Output and new order growth accelerates to fastest rates in 2012 to date
Canadian manufacturing business conditions in April improved to the greatest extent in 2012 so far, according to the RBC Canadian Manufacturing Purchasing Managers Index (RBC PMI), a monthly survey done with PMAC offering an early indicator of trends in the Canadian manufacturing sector. The headline RBC PMI showed a solid improvement in Canadian manufacturing business conditions in April. At 53.3, up from 52.4 in March, the PMI was the highest in four months but below the average for the series.
“Encouraging signs came from the latest RBC PMI report, with both new orders and output increasing solidly in April. Manufacturers reported a pick up in new export orders, with greater demand from the U.S. particularly highlighted,” said Cheryl Paradowski, president and CEO, PMAC. “The increase in output contributed to higher input purchases and the first accumulation of input inventories since August 2011, which added to suppliers’ delivery delays. Although the RBC PMI signalled the strongest improvement in business conditions so far in 2012, it still remained below the series average in April.”
The index found output and new orders increased in April, with firms citing greater client demand. New export orders grew solidly and at the fastest pace for a year. Canadian manufacturers hired additional staff in April, but job creation was the slowest in three months. The rate of input price inflation was the strongest since last August. The survey also tracks changes in output, new orders, employment, inventories, prices and supplier delivery times. Key findings from the April survey include:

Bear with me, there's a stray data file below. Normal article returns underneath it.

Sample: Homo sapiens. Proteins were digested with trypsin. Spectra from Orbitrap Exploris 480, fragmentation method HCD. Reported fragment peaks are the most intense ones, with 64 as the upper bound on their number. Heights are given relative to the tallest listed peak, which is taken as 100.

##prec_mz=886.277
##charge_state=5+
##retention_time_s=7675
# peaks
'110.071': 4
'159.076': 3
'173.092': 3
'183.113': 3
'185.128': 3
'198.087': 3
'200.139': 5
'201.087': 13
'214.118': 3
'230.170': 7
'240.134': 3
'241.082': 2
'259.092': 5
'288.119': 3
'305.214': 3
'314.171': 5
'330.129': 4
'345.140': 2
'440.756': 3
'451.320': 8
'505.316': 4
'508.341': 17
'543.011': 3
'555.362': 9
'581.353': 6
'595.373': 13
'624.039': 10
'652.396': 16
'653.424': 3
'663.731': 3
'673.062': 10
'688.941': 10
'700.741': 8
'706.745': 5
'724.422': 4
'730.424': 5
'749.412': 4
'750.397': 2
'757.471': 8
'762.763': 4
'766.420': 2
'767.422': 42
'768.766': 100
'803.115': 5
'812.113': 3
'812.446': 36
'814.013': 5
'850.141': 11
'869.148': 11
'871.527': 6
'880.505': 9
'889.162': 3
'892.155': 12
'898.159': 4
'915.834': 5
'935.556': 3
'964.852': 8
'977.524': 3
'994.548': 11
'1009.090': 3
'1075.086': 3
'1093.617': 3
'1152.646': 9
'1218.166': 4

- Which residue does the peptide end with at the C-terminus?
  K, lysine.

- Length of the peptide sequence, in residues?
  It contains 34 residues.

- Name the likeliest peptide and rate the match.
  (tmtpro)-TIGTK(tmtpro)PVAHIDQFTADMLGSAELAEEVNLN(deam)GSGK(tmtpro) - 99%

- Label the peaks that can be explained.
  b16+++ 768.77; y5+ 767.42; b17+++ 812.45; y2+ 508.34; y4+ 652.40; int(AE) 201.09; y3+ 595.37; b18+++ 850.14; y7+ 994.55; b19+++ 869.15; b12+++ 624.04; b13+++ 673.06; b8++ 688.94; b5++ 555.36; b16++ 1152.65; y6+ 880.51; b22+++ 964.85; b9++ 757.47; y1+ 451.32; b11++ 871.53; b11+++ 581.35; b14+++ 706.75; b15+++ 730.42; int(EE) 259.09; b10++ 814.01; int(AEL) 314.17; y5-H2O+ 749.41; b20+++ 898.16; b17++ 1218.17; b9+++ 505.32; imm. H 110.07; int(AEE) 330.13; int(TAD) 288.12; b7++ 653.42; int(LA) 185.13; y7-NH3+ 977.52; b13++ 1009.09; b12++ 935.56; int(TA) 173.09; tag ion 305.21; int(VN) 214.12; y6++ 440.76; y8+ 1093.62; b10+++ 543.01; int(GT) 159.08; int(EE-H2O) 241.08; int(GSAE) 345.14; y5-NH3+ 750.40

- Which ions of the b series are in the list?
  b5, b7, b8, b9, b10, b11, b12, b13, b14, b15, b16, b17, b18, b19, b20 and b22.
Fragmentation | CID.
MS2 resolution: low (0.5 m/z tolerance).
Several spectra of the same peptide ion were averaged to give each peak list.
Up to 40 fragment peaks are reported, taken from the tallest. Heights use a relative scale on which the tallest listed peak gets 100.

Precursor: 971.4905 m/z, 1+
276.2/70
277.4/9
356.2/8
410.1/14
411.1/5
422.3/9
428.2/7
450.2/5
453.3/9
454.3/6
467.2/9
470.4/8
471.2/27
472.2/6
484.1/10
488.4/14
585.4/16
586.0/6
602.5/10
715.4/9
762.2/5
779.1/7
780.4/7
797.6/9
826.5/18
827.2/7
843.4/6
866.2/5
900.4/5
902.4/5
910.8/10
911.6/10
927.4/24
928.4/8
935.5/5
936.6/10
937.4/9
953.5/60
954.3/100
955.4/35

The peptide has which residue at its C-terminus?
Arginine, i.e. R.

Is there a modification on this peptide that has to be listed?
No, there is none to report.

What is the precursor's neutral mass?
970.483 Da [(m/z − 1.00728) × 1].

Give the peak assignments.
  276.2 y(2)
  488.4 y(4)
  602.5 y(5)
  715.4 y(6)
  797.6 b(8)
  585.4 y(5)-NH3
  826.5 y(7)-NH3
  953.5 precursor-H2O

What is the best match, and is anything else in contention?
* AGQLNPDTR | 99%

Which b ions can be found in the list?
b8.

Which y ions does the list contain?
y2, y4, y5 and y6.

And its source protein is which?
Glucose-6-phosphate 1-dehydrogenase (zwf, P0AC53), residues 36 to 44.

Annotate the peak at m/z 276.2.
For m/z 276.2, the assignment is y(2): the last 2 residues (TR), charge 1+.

Firms largely linked improved business conditions to greater client demand and new contract wins in April. About 35 percent received a larger volume of new orders compared with March, with the rate of growth at a four-month high. New work intakes from abroad also increased in April, with new export orders from the US particularly mentioned.
Canadian manufacturers raised production and depleted stocks of finished goods in April. Output has increased in each month since data collection began in October 2010, with the latest rise the strongest since last December, while inventories of post-production goods declined for the tenth month running. Backlogs of work were broadly unchanged since March.
The amount of inputs bought by Canadian manufacturing companies increased solidly during the latest survey period. Input inventories also rose, increasing for the first time since August 2011. Suppliers’ delivery times meanwhile lengthened further in April, with the latest deterioration in vendor performance the greatest in seven months.
Employment in Canada’s manufacturing sector rose for the third consecutive month in April. Firms that hired additional staff generally commented on larger production requirements. But the rate of job creation eased since March, was slower than the series average and the weakest in the current sequence of growth.
Input costs rose further in April, with fuel and raw materials mentioned as having increased in price. The rate of input price inflation was marked and the strongest in eight months. Firms passed parts of their greater cost burdens on to clients by raising their selling prices. Output charges rose solidly over the month, in contrast to a slight reduction reported in March.
Regional highlights include: